Full Day Sani Pass and Lesotho TourDurban
BRIEF TOUR DESCRIPTION AND INFORMATION
Sani Pass Tour (Departure 6am)
A mere 3 hours drive from Durban we find ourselves in the magnificent Drakensberg Mountains. Spectacular vistas, breathtaking scenery and diverse flora and fauna are what you can look forward to experiencing today as we explore the only route through the mountain range into Lesotho! We leave our vehicle at the base station and use 4 x 4 vehicles to traverse the pass into the “Mountain Kingdom of Lesotho”. At the summit, we stop to visit the local Sotho people in their traditional houses and learn a little about their culture and way of life. Our journey continues to the “Highest Pub in Africa” where we will enjoy a light lunch whilst marveling at the sheer magnitude and beauty of these incredible mountains. After lunch we will make our way back down the pass, through the border post and return to Durban.
PASSPORTS ESSENTIAL. Entrance fees are included.
From Durban, we travel west past Pietermaritzburg and at Howick turn towards Underberg in the Southern Drakensberg to the Thaba Tours 4×4 Adventures office in (take out previous) Underberg. We travel through Himeville to the World Heritage Site of the uKhahlamba Drakensberg Park following the Mkomazana River up the scenic Sani Valley to the South African Border Post (border formalities). We continue up the untarred Sani Pass Road which was built by David Alexander between 1948 and 1954 viewing Hodgson’s Peaks and the old South African Border Post. A stop at the Good Hope Trading Post for an explanation of the history of the trading era that resulted in the mule track being widened and strengthened to become a “road”. Then we climb to an altitude of 2874m and zig-zaging upwards beneath towering cliffs, buttresses, past waterfalls and unique flora and bird life.
The view site offers unparalleled vistas of the 12 Apostles of the Southern Drakensberg, Moshoeshoe’s Finger with the Sani Pass and spectacular Wild Protea in the background. After having completed the border formalities on the Lesotho Border, we arrive at the Sani Top Chalet, the highest pub in Africa, where we stop for a light lunch. A visit to an authentic Basotho Mountain Village home is included. Descending the Sani Pass in the afternoon, the excitement grows, passing through the 20 hairpin bends of the steepest section of the Pass.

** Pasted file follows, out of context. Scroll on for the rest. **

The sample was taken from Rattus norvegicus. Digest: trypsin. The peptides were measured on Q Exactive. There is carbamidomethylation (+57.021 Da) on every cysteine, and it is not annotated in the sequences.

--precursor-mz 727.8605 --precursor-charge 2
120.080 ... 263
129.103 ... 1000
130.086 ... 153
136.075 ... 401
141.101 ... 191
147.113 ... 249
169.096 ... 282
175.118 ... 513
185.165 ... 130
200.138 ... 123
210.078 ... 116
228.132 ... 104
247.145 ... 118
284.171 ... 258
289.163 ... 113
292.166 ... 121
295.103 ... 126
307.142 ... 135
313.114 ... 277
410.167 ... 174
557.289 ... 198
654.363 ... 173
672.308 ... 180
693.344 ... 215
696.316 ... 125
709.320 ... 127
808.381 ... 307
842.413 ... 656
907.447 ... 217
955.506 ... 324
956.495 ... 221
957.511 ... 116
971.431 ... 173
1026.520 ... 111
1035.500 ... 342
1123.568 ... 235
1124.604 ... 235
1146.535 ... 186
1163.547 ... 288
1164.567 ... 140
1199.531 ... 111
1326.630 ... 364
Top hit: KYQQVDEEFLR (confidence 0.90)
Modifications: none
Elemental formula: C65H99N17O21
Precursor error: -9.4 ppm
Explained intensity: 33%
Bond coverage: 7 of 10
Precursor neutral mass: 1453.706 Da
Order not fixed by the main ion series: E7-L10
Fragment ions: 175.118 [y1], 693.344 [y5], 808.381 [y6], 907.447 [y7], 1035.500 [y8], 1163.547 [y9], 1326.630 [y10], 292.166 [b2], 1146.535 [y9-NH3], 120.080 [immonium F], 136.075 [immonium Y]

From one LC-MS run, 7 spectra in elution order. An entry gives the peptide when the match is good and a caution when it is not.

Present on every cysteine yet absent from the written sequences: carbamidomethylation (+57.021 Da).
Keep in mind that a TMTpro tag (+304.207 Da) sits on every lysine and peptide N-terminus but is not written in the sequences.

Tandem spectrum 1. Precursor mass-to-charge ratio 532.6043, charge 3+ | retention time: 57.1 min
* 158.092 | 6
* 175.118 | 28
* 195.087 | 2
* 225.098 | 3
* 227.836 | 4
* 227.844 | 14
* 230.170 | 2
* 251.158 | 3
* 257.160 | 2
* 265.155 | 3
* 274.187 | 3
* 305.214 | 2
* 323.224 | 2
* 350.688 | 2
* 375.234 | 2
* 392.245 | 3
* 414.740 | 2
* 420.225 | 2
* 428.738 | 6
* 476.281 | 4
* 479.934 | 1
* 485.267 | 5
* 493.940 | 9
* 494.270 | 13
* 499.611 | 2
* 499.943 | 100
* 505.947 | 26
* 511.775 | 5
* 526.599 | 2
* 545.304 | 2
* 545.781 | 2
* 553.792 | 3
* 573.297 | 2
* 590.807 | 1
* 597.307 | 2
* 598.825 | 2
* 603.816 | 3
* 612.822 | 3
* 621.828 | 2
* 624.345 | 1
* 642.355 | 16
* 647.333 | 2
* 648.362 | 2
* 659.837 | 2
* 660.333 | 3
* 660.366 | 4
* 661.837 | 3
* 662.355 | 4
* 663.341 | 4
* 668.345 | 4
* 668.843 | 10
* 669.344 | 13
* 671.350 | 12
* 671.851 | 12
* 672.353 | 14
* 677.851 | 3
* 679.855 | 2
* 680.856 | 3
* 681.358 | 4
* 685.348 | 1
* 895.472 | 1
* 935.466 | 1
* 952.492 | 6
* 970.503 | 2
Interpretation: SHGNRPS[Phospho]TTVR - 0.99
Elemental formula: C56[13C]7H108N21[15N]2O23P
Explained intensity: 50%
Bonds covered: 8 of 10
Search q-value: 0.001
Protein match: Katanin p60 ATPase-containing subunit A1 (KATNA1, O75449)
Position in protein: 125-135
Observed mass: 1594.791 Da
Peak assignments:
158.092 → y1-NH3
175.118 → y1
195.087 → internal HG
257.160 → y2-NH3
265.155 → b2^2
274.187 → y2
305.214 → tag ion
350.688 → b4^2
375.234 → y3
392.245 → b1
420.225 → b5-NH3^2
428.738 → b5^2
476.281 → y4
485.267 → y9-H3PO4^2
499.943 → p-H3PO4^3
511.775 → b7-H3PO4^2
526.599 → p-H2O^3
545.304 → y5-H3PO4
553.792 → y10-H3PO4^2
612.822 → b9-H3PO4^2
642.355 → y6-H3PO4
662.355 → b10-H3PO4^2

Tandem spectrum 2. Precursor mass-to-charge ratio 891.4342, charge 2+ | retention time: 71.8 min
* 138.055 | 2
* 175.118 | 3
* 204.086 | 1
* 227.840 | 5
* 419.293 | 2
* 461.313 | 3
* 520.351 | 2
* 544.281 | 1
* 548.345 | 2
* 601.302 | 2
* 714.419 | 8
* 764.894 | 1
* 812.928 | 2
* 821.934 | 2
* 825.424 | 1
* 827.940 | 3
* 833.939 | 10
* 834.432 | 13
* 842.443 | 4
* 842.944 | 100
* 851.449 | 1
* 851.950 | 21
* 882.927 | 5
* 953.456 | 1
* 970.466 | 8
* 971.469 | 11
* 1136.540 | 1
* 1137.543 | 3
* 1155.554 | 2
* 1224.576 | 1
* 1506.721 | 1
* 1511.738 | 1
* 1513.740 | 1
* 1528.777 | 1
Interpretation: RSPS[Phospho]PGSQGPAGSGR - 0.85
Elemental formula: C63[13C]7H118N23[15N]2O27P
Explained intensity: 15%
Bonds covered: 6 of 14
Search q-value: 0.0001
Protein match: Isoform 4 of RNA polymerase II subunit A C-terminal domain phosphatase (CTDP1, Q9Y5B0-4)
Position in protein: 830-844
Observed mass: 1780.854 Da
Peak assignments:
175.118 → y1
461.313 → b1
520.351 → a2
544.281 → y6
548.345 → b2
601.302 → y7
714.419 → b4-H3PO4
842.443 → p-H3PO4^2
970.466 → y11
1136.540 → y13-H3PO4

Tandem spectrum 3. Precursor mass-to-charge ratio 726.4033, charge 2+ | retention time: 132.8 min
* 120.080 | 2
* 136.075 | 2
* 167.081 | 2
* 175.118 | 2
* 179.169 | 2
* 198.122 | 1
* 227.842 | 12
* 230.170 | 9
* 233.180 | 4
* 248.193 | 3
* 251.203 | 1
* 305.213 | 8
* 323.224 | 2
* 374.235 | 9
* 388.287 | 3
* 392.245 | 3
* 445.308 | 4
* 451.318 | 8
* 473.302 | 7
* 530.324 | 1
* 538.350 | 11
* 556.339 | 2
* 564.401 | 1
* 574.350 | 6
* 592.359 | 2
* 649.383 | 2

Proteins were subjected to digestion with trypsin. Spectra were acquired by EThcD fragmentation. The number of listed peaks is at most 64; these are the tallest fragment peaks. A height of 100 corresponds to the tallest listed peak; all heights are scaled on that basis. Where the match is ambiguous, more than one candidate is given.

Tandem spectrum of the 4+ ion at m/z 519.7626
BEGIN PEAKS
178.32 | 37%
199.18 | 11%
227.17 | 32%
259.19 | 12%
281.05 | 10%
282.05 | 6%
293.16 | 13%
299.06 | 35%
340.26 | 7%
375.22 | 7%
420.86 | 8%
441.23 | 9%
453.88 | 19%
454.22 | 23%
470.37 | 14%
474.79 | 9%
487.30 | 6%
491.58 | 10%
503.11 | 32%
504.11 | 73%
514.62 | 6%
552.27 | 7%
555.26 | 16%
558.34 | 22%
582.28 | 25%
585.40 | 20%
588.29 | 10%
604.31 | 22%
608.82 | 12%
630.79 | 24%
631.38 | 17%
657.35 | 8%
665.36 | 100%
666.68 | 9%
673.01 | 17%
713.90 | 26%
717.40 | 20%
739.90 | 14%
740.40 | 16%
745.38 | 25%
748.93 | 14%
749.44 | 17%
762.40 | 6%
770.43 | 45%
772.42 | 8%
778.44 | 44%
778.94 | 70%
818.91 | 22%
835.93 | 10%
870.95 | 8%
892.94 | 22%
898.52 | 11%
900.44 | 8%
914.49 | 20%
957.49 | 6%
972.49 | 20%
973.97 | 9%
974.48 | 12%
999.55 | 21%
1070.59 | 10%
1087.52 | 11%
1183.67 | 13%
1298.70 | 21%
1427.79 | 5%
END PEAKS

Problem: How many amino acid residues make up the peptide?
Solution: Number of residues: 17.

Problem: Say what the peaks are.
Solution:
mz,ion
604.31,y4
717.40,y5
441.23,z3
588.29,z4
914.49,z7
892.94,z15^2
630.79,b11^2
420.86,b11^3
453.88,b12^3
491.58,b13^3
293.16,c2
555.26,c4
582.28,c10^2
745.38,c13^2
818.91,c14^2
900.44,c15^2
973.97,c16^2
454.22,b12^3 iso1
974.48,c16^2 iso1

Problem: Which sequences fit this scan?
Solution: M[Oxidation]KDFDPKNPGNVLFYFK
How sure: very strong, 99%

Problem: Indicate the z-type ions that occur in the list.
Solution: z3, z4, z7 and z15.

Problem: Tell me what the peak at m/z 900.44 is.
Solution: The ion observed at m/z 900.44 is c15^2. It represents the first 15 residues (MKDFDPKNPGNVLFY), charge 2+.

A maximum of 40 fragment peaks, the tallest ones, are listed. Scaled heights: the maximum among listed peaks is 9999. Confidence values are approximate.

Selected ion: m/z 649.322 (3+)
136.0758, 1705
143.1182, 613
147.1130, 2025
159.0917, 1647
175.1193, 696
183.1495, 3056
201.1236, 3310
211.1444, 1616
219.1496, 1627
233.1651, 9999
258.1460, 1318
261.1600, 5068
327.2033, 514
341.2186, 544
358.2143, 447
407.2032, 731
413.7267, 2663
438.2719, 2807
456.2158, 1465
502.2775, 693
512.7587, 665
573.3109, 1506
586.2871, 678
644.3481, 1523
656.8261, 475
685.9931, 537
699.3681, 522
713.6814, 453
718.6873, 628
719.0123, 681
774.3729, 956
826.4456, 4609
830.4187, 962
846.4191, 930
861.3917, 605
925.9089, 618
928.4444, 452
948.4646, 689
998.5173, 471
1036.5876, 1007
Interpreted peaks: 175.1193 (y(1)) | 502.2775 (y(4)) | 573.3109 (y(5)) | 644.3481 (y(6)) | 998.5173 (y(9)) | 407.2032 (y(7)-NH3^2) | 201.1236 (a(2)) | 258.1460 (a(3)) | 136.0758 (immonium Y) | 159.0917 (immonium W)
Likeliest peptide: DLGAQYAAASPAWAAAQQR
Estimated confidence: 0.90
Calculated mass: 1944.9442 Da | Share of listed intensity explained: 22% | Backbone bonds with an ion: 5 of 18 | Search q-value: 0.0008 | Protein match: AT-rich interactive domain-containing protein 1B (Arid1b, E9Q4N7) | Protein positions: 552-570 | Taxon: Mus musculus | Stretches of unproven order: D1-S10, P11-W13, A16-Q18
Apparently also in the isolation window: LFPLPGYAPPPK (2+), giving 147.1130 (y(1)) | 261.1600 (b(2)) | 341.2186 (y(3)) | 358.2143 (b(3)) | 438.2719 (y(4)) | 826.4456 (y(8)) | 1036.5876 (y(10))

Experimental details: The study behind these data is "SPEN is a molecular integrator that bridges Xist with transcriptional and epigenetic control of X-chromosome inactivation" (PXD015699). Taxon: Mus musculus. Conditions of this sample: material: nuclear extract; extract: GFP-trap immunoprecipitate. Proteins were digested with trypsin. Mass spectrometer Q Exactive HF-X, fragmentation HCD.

From here we depart for the return journey to Durban, to arrive around 18h30.
A History of Lesotho
Lesotho (formerly Basutoland) Lesotho was constituted a native state under British protection by a treaty signed with the native chief Moshoeshoe in 1843. It was annexed to Cape Colony in 1871, but in 1884 it was restored to direct control by the Crown. The colony of Basutoland became the independent nation of Lesotho on Oct. 4, 1966, with King Moshoeshoe II as sovereign. In the 1970 elections, Ntsu Mokhehle, head of the Basutoland Congress Party, claimed a victory, but Prime Minister Leabua Jonathan declared a state of emergency, suspended the constitution, and arrested Mokhehle. King Moshoeshoe II was briefly exiled, but he returned after a compromise with Jonathan: the new constitution would name him head of state but forbid his participation in politics. After the king refused to approve the replacement in Feb. 1990 of individuals dismissed by Justin Metsino Lekhanya, the chairman of the military council, the latter stripped the king of his executive power. Then in early March, Lekhanya sent the king into exile. In November, the king was dethroned, and his son was sworn in as King Letsie III.
Lekhanya was himself forced to resign in April 1991, and Col. Ramaema became the new chairman in May. In Jan. 1995, the crown reverted to the father of Letsie III, Moshoeshoe II. Letsie again became crown prince. In 1996, however, King Moshoeshoe died in an automobile accident, and Letsie again assumed the throne. In fall 1998, hundreds of demonstrators protested for weeks in front of the king’s palace, claiming voting fraud in the May elections that put Prime Minister Pakalitha Mosisili in power. They demanded that the government step down and hold new elections. Troops from South Africa and Botswana entered the country to stop the riots and put down an army mutiny. In 2002, Mosisili was re-elected under a revised political system that gave opposition parties a larger role in parliament.
All prices quoted are for a minimum group size of 10 people.
For individual rates, please contact us.
Itinerary reference: AAT009801
Price: R1320 p/p
Rates include: Registered tourist guide, transport in air-conditioned vehicle
Rates exclude: lunch
Duration of Tour: 8 hours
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